Dunleavy repeats false claim about giant untapped state slush fund
Given his propensity to repeat himself, I wasn’t surprised to hear former Sen. Mike Dunleay spread this false claim on a debate broadcast statewide Thursday: “We have over 2,000 funded but unfilled positions in state government.”
Dunleavy imagines that these funded, but unfilled positions are what is known as the state “vacancy factor,” a giant slush fund of $200 million that could be spent on Troopers, prosecutors, jailers, the court system, etc. or wiped out to “reduce the size of government.”
But anyone who spent years warming a chair in the Senate Finance Committee room, as Dunleavy did, should know that is false.
You think that Dunleavy’s former Senate GOP colleagues, desperate to find hundreds of millions in budget cuts, would have passed up the opportunity to painlessly cut $200 million and become heroes?
Not a chance.
Dunleavy appears to be unaware that the number of positions funded by the Legislature is always less than the number of total authorized positions—that is what the state calls the vacancy factor.
In fact, Dunleavy attended a meeting in 2015 in which he was told that the vacancy factor doesn't work the way he now claims it does.
This year, two weeks after he quit the Legislature, the legislative budget experts gave a report to remaining legislators about claims that vacant positions amount to a giant slush fund. “Simply untrue,” they said.
The Division of Legislative Finance, which provides nonpartisan assistance to legislators, has a document on its website that explains the process.
The vacancy factor is the "percentage by which personal services are purposely underfunded." This is to recognize that when employees quit, get fired or retire, the positions are vacant and don't need to be funded during the weeks, months or years when the position is vacant.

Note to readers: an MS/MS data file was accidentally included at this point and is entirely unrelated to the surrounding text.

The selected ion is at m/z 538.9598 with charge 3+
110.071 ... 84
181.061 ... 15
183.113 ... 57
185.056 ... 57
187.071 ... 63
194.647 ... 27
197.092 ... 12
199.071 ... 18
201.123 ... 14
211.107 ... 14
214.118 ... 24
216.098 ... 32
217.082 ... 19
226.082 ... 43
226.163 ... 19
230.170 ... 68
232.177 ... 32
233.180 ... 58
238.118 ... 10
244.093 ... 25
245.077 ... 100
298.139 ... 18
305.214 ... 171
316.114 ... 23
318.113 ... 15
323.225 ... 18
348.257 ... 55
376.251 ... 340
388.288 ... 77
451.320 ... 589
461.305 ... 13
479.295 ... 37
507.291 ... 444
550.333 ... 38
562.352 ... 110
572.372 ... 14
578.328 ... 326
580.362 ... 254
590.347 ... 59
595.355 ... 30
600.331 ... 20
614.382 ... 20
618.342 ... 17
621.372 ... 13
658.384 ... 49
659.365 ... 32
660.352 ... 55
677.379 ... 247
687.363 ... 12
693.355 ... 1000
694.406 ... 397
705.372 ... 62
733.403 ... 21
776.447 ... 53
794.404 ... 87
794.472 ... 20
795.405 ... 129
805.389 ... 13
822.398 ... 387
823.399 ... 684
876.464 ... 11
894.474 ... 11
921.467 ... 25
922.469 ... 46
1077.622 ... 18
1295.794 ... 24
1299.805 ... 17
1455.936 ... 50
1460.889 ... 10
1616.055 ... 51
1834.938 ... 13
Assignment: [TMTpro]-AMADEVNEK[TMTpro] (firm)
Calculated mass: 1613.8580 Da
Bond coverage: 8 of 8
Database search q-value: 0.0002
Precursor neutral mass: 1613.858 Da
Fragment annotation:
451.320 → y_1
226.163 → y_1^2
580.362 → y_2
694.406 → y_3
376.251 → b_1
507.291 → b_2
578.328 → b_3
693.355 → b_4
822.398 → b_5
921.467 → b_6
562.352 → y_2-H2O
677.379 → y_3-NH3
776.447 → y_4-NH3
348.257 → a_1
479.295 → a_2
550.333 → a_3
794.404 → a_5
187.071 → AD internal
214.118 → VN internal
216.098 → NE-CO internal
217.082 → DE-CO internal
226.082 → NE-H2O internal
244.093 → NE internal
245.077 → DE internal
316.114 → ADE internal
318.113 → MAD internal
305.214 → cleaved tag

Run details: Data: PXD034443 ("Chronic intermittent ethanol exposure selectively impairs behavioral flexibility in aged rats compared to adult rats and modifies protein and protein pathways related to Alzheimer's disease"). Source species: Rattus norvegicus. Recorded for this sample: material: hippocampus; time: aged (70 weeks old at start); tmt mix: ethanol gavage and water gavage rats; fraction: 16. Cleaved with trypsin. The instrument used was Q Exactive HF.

Others have claimed that the slush fund has $300 million to $400 million, but legislative finance experts say that is false.
“Funding that does not materialize cannot create slush funds. Funding that does not exist cannot be spent for personal services or for any other purpose,” the analysts told legislators.
"In theory, a vacancy factor should account for savings attributable to employee turnover, and the budget should include sufficient funds to fill all positions listed in the budget (less the savings attributable to turnover.) In reality, high vacancy factors, in combination with other complications, often force agencies to leave positions unfilled in the long term," they said.
The larger the state agency, the larger the vacancy factor because there is likely to be more turnover. That means more unfunded positions.
The Office of Management and Budget says there are 22,600 positions now in state government, down from 25,000 four years ago. There are 17,125 positions in the executive branch, while the rest are at the University of Alaska, state corporations, the court system and the Legislature.
"To stay within legislative funding limits, every day at least 900 full-time positions must be held vacant," said Pat Pitney, the director of OMB.
These 900 vacant positions are unfunded.
She said right now there are roughly 700 additional state positions that are vacant.
Many of the 700 unfilled jobs are in areas with high turnover and recruiting problems, such as the Alaska State Troopers, the Division of Public Assistance, the Office of Children’s Services, and the Alaska Psychiatric Institute, Pitney said.
These jobs are vacant because they are difficult to fill. Jobs in health care and positions that require specific technical expertise are often hard to fill for the long term.
In some cases, the work for the vacant positions has to be covered by paying other employees overtime, funded by using money from vacancies.
She said those 700 jobs, on an annual basis, need about $70 million to stay filled, but only $30 million of that is from the general fund. The rest is from federal funds and other sources that can't be transferred.
Every year legislative committees go through this exercise, which forces the departments to justify their operations and explain the details. Perhaps Dunleavy should have paid more attention during his years in the Legislature.
To summarize, the $200 million of Dunleavy's easy money doesn’t exist. The Associated Press dutifully reported Dunleavy’s false claim about 2,000 funded and unfilled jobs Thursday, an account picked up by the state;s major news organizations. The Associated Press ought to follow that up with the facts, correcting the record on state jobs.